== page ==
Inflation Improves Performance. The GDP increases with the cost of goods and services (inflation). Most of this income is produced by the top twenty percent of the population. By adjusting the GDP for costs on only the lower, poorer sectors of the economy, government economists can come up with a false measure of progress that most people will not notice.
Shoddy Goods and Poor Service are Wonderful. When automobiles and consumer durables wear out faster and need more frequent repair, the GDP increases. The cost of managing junk yards and recycling of waste and garbage is also positive. When public schools do a poor job teaching, requiring parents to hire tutors or send their kids to private school, the GDP goes up.
Increased Taxes Are Good. When taxes increase and more people in each household work to make ends meet – as has been the case since the 1970s – the tax money (which is not counted in the CPI) is spent again by public employees, thereby increasing the GDP.
Borrowing from Foreigners is a Sign of Progress. With the dollar as the international currency, it is easy for Americans to borrow from abroad to buy goods produced in foreign factories. The merchandising of these goods through domestic stores increases the GDP, as does the need for Mom to work outside the home to compensate for the loss of a highly paid factory job by Dad, formerly the sole family breadwinner.
Eat Like a Pig for Uncle Sam. The large number of overweight Americans are good news for GDP watchers. Not only does the cost of this excess food puff up this symbol of progress, by so does the cost of weight reduction classes and special diet foods, slimming books, liposuction, eating disorder clinics, and medical procedures that curtail digestive tracts and clamp stomachs.
Columbian Drug Lords Help Us All. President Clinton disbanded the White House Anti-Drug Program in his first week of office, perhaps recognizing the contribution of the drug trade to increasing the GDP. The multi-billion dollar cost of border interdiction, drug clinics, anti-drug campaigns, needles, syringes, methadone, public defenders for pushers, prisons, rehabilitation programs, money-laundering fronts, armaments for the drug cartel, and myriad drug related products and services would disappear from the GDP if Americans stopped using illicit drugs.

The GDP and Capital Markets

Since GDP represents total sales of goods and services in the national economy, and since business profits, in the long-run, can only be a fraction of the GDP, just as corporate profits can only be a fraction of corporate sales, we may conclude that the rate of growth of the GDP is a useful indicator of limits to the rate of growth of corporate profits.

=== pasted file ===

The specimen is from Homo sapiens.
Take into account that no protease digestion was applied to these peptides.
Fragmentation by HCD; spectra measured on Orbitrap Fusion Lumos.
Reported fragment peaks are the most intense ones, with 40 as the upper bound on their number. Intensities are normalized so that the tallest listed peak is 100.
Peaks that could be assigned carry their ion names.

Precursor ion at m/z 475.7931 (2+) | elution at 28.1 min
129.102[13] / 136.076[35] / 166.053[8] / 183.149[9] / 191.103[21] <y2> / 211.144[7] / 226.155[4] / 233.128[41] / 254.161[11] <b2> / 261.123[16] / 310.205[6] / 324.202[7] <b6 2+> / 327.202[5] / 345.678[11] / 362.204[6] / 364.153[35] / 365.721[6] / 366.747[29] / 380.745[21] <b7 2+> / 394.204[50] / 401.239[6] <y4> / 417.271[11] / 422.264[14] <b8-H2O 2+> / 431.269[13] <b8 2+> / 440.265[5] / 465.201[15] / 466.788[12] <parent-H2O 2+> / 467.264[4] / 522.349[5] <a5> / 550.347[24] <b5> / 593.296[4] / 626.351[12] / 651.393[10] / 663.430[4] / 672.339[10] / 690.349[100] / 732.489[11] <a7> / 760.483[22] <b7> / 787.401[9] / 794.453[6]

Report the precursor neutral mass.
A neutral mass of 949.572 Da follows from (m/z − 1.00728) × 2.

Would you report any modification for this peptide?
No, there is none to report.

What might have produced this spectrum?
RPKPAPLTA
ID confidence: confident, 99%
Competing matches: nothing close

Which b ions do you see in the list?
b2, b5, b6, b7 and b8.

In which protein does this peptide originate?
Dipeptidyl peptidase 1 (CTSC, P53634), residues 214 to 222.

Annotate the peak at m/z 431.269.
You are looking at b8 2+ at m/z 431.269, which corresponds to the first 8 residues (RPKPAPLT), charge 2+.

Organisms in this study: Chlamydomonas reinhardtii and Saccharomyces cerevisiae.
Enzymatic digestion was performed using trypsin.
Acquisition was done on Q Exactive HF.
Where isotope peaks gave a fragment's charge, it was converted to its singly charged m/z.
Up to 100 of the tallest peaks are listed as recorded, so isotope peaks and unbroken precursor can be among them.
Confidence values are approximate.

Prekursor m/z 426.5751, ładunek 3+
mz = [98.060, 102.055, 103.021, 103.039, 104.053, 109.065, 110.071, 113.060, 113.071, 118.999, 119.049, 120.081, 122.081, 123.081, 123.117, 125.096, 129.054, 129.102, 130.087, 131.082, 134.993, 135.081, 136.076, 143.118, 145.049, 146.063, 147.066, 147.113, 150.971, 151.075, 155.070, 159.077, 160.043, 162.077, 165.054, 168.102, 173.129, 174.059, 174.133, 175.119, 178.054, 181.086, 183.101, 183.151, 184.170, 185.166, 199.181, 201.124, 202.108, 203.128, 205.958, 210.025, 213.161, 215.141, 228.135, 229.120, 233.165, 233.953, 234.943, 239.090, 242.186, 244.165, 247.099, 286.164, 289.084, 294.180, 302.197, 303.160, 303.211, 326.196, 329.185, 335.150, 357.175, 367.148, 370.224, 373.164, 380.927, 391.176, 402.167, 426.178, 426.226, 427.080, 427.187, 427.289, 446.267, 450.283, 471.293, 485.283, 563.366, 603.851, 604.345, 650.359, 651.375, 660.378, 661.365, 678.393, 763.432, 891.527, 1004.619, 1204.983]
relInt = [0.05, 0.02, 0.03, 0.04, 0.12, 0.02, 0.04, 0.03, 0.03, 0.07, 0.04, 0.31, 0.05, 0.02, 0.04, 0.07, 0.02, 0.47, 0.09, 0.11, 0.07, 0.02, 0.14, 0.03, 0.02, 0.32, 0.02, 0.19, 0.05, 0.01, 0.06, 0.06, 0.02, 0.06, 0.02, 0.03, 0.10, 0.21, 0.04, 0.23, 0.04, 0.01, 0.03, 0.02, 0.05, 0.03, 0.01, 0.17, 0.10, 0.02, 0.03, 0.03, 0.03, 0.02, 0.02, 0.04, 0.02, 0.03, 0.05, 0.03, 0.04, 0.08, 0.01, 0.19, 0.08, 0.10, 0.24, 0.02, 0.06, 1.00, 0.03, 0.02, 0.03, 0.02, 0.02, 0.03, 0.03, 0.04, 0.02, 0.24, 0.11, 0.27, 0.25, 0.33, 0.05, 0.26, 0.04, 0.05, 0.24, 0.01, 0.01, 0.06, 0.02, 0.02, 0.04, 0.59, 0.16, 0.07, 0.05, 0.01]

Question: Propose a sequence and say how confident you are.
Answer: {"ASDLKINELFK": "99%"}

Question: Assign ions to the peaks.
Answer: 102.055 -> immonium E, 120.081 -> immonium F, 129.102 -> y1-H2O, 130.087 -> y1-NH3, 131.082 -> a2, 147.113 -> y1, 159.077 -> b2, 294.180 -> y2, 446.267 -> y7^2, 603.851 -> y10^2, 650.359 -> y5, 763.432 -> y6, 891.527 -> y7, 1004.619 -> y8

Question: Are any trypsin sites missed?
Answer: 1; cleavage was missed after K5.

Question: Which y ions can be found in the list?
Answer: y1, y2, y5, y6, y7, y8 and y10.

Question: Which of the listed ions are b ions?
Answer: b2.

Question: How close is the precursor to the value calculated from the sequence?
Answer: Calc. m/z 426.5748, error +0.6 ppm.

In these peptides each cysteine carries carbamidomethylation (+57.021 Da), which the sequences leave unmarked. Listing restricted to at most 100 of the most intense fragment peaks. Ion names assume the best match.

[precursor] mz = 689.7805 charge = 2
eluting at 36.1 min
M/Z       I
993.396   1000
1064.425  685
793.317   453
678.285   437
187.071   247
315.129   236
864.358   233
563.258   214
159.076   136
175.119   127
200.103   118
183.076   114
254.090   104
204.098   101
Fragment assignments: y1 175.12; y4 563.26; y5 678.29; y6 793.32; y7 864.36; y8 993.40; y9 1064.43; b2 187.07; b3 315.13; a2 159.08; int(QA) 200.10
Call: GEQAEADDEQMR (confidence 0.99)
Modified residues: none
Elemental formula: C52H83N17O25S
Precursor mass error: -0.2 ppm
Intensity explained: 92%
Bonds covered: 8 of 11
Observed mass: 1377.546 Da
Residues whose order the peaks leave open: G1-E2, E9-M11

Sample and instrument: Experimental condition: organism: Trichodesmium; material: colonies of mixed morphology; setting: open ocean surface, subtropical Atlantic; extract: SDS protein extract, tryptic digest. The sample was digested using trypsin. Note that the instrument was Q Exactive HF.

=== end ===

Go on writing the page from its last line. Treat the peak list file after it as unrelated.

During the more than half century 1950-2003, the average annual increase of the GDP was 7.1%, not adjusted for inflation.

In comparison, during the period 1985-2003 that took in the Great Bubble of the 1990s, the average increase in GDP, unadjusted for inflation, was only 5.6%.

This suggests that, even without looking at the financial statements of the companies, there is little reason to suspect that corporate profits were particularly strong during the Great Bubble.

We should view with suspicion a rise in equity prices that exceeds growth of the GDP

Certainly in the last half of the 1990s, when stock prices were rising more than twenty percent a year, from already high levels, the contrast between stock price inflation and the growth of the GDP should have sent a signal that the market was mad, especially considering the high price-earnings ratios that served as the base from which price rose.

The concept of supply of equities in terms of total corporate profits suggests that we should view with suspicion any general rise in security prices that is faster than the annual increase in the GDP, unless, of course, the prices are rising from a low base.

Because of substantial uncertainty regarding the rate of inflation (see the essay: 'Fiddling the CPI'), and because of the lack of qualitative significance to the GDP number itself, as mentioned above, the excitement and publicity given by Wall Street to periodic releases of GDP statistics is somewhat difficult to classify as rational behavior.

July 25, 2020